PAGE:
by CynthiaC. Kelly & Richard Rhodes

The first collection ever of the writings and insights of the original creators of the atomic bomb, along with pieces by the most important historians and interpreters of the subject, is now in paperback.

Born...


The Man Who Made Lists: Love, Death, Madness, and the Creation of Roget's Thesaurus

by Joshua Kendall

In the tradition of The Professor and the Madman, a "brisk and vivid"( Los Angeles Times) account of an obsessive scholar.

Polymath, eccentric, and synonym aficionado, Peter Mark Roget had a host of female admirers,...


The Jade Peony

Trillium Book Award 1996

by Wayson Choy

The Jade Peony is a 2010 Canada Reads Selection! Chinatown, Vancouver, in the late 1930s and '40s provides the setting for this poignant first novel, told through the vivid and intense reminiscences of the three...


The Interpreter

by Alice Kaplan

No story of World War II is more triumphant than the liberation of France, made famous in countless photos of Parisians waving American flags and kissing GIs, as columns of troops paraded down the Champs Élysées....


The Help

by Kathryn Stockett

Visit www.penguin.com for the latest news, tour information and more.

Listen to an excerpt from the audiobook.

The wildly popular New York Times bestseller and reading group favorite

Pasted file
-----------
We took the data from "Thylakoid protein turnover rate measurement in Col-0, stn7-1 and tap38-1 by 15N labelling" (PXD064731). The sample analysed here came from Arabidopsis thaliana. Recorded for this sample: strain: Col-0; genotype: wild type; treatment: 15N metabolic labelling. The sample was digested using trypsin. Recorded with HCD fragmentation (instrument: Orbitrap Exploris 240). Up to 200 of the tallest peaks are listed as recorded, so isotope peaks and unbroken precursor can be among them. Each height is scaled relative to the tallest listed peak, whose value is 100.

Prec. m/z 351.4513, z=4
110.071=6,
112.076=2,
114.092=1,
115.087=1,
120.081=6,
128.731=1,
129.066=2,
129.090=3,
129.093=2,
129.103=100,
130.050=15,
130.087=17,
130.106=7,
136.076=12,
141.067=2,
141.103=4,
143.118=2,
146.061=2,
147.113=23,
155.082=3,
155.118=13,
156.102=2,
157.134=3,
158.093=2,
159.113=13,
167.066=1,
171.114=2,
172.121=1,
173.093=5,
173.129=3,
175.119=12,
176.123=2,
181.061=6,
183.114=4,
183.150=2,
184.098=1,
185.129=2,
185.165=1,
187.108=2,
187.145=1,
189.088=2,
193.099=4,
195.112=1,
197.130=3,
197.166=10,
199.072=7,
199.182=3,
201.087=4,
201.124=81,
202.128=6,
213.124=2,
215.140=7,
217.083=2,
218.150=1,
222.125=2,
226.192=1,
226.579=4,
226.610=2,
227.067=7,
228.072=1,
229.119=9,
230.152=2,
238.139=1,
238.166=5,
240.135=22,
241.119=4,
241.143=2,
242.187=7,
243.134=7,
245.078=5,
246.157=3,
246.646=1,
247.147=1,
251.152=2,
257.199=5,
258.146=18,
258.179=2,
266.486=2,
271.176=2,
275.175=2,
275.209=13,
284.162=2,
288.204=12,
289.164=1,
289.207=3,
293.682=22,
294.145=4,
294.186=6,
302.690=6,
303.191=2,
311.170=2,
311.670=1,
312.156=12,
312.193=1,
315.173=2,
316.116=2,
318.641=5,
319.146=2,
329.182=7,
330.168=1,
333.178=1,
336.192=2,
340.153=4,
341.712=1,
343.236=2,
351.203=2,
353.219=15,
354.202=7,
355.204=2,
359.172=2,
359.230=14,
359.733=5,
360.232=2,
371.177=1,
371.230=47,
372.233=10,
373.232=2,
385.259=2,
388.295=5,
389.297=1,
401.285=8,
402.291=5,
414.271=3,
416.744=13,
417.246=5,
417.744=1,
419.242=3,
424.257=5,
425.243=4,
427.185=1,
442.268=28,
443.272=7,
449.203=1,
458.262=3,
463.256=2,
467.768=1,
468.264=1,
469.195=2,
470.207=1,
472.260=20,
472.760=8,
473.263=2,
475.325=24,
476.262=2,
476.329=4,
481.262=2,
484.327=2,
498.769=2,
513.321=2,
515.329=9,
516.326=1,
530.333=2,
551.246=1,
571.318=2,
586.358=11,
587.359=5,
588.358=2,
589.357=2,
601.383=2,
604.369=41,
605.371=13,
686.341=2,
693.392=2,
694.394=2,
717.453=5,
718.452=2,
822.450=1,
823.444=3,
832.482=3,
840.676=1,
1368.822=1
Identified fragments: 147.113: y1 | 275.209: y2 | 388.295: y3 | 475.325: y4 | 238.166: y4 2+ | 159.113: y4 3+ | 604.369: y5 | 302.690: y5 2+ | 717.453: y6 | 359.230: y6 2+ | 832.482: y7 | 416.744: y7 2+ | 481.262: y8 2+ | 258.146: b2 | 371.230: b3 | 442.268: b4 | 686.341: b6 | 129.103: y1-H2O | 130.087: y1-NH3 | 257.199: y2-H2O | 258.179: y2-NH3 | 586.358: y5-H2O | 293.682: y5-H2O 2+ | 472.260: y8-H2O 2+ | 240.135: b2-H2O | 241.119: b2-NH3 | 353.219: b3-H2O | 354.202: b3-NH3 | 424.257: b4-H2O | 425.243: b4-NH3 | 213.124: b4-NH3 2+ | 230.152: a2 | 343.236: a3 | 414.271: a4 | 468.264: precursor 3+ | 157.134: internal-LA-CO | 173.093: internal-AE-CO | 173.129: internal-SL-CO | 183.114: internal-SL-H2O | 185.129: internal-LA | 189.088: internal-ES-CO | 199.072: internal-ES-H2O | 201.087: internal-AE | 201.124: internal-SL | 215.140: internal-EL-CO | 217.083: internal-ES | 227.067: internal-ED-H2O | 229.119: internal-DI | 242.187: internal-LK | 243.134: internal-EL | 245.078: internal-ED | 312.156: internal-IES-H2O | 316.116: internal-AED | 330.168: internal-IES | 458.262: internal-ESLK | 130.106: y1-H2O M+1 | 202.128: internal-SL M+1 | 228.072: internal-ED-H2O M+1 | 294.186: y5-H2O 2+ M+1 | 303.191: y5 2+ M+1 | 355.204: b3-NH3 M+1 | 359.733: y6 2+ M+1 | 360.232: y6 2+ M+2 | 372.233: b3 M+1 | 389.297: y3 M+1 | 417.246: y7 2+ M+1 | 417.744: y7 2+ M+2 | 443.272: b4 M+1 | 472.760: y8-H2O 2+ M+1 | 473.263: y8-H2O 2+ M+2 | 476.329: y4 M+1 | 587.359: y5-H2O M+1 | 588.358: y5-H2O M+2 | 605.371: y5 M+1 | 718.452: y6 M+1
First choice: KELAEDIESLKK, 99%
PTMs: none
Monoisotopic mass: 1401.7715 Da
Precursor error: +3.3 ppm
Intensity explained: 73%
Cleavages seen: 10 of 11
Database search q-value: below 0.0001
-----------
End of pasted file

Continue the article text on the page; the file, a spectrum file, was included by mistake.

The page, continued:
Aibileen is a black maid in...


The Good War: An Oral History of World War II

Pulitzer Prize for General Non-Fiction 1985

by Studs Terkel

The Good War for which Terkel won the Pulitzer Prize, is a testament not only to the experience of war but to the extraordinary skill of Terkel as interviewer. As always, Terkel’s subjects are open and unrelenting...


The Good Daughter: A Memoir of My Mother's Hidden Life

by Jasmin Darznik

We were a world of two, my mother and I, until I started turning into an American girl. That's when she began telling me about The Good Daughter. It became a taunt, a warning, an omen.

Jasmin Darznik came to...


The Forgotten Founding Father: Noah Webster's Obsession and the Creation of an American Culture

by Joshua Kendall

Noah Webster's name is now synonymous with the dictionary he created, but his story is not nearly so ubiquitous. Now acclaimed author of The Man Who Made Lists, Joshua Kendall sheds new light on Webster's life,...


The Eyes of Willie McGee: A Tragedy of Race, Sex, and Secrets in the Jim Crow South

by Alex Heard

A gripping saga of race and retribution in the Deep South and a story whose haunting details echo the themes of To Kill a Mockingbird

In 1945, Willie McGee, a young African-American man from Laurel, Mississippi,...


The Dentist of Auschwitz: A Memoir

by Benjamin Jacobs

" In 1941 Berek Jakubowicz (now Benjamin Jacobs) was deported from his Polish village and remained a prisoner of the Reich until the final days of the war. His possession of a few dental tools and rudimentary...


The Day Nina Simone Stopped Singing

by Darina Al-Joundi & Mohamed Kacimi

The wild ride of a young woman’s sexual rebellion in war-torn Beirut.


The Cost of Sugar

by Cynthia McLeod

The Cost of Sugar is an intriguing history of those rabid times in Dutch Surinam between 1765-1779 when sugar was king. Told through the eyes of two Jewish step sisters, Eliza and Sarith, descendants of the...


The Cellist of Sarajevo

by Steven Galloway